The district court terminated mother’s parental rights. This appeal follows.

D E C I S I O N

1.         Mother argues that the county failed to prove by clear and convincing evidence that her parental rights should be terminated under any of the statutory bases asserted in the petition.  On appeal in a termination proceeding, “appellate courts are limited to determining whether the findings address the statutory criteria, whether those findings are supported by substantial evidence, and whether they are clearly erroneous.”  In re Welfare of D.D.G., 558 N.W.2d 481, 484 (Minn. 1997).  The evidence must be clear and convincing that at least one of the statutory bases for termination exists to support a decision to terminate parental rights.  In re Welfare of Children of R.W., 678 N.W.2d 49, 55 (Minn. 2004); see Minn. Stat. § 260C.301, subd. 1(b) (2004) (listing nine criteria).  “[T]he evidence must address conditions that exist at the time of the hearing. . . .  When considering termination of parental rights, the court relies not primarily on past history, but to a great extent upon the projected permanency of the parent’s inability to care for his or her child.”  In re Welfare of S.Z., 547 N.W.2d 886, 893 (Minn. 1996) (quotations and citation omitted).  District courts must make clear and specific findings that conform to the statutory requirements.  In re Welfare of Chosa, 290 N.W.2d 766, 769 (Minn. 1980).  “Considerable deference is due to the district court’s decision because a district court is in a superior position to assess the credibility of witnesses.”  In re Welfare of L.A.F., 554 N.W.2d 393, 396 (Minn. 1996).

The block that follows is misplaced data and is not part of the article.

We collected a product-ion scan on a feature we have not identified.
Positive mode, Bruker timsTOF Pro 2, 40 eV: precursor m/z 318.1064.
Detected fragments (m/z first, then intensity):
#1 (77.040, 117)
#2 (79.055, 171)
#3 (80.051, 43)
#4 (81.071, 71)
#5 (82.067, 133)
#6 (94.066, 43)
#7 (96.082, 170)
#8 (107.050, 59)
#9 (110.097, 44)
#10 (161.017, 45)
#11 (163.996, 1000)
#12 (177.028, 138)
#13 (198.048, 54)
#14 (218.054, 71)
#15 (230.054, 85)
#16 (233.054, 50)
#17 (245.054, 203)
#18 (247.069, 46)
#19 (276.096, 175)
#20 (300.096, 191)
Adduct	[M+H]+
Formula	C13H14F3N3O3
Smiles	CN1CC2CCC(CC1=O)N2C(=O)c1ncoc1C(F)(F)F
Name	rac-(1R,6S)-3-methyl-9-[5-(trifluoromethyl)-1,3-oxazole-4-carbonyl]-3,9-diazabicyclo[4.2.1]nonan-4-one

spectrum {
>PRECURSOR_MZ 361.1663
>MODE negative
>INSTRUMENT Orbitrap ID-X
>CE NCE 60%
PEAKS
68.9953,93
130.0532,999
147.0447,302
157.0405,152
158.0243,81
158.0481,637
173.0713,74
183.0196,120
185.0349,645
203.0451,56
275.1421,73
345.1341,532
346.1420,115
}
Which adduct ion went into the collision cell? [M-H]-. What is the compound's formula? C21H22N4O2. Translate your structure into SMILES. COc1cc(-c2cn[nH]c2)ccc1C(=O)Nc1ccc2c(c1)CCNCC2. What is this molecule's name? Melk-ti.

The district court determined that clear and convincing evidence existed to terminate mother’s parental rights under all four statutory bases alleged in the petition.  Proof of one statutory basis is sufficient, and in any termination proceeding, the best interests of the child must be the paramount consideration.  Minn. Stat § 260C.301, subd. 7 (2004).

Parental rights may be terminated based on clear and convincing evidence

that a parent is palpably unfit to be a party to the parent and child relationship because of a consistent pattern of specific conduct before the child or of specific conditions directly relating to the parent and child relationship either of which are determined by the court to be of a duration or nature that renders the parent unable, for the reasonably foreseeable future, to care appropriately for the ongoing physical, mental, or emotional needs of the child.

 

Minn. Stat. § 260C.301, subd. 1(b)(4); see R.W., 678 N.W.2d at 55 (requiring clear and convincing evidence). 

 “If a parent’s behavior is likely to be detrimental to the children’s physical or mental health . . . , the parent can be found palpably unfit and have his parental rights terminated.”  In re Children of Vasquez, 658 N.W.2d 249, 255 (Minn. App. 2003) (citing In re Welfare of H.M.P.W., 281 N.W.2d 188, 191 (Minn. 1979)).  A parent’s condition can provide a context for conduct that supports a determination of palpable unfitness even where the conduct alone may not compel that determination.”  In re Welfare of A.V., 593 N.W.2d 720, 721-22 (Minn. App. 1999), review denied (Minn. Aug. 25, 1999).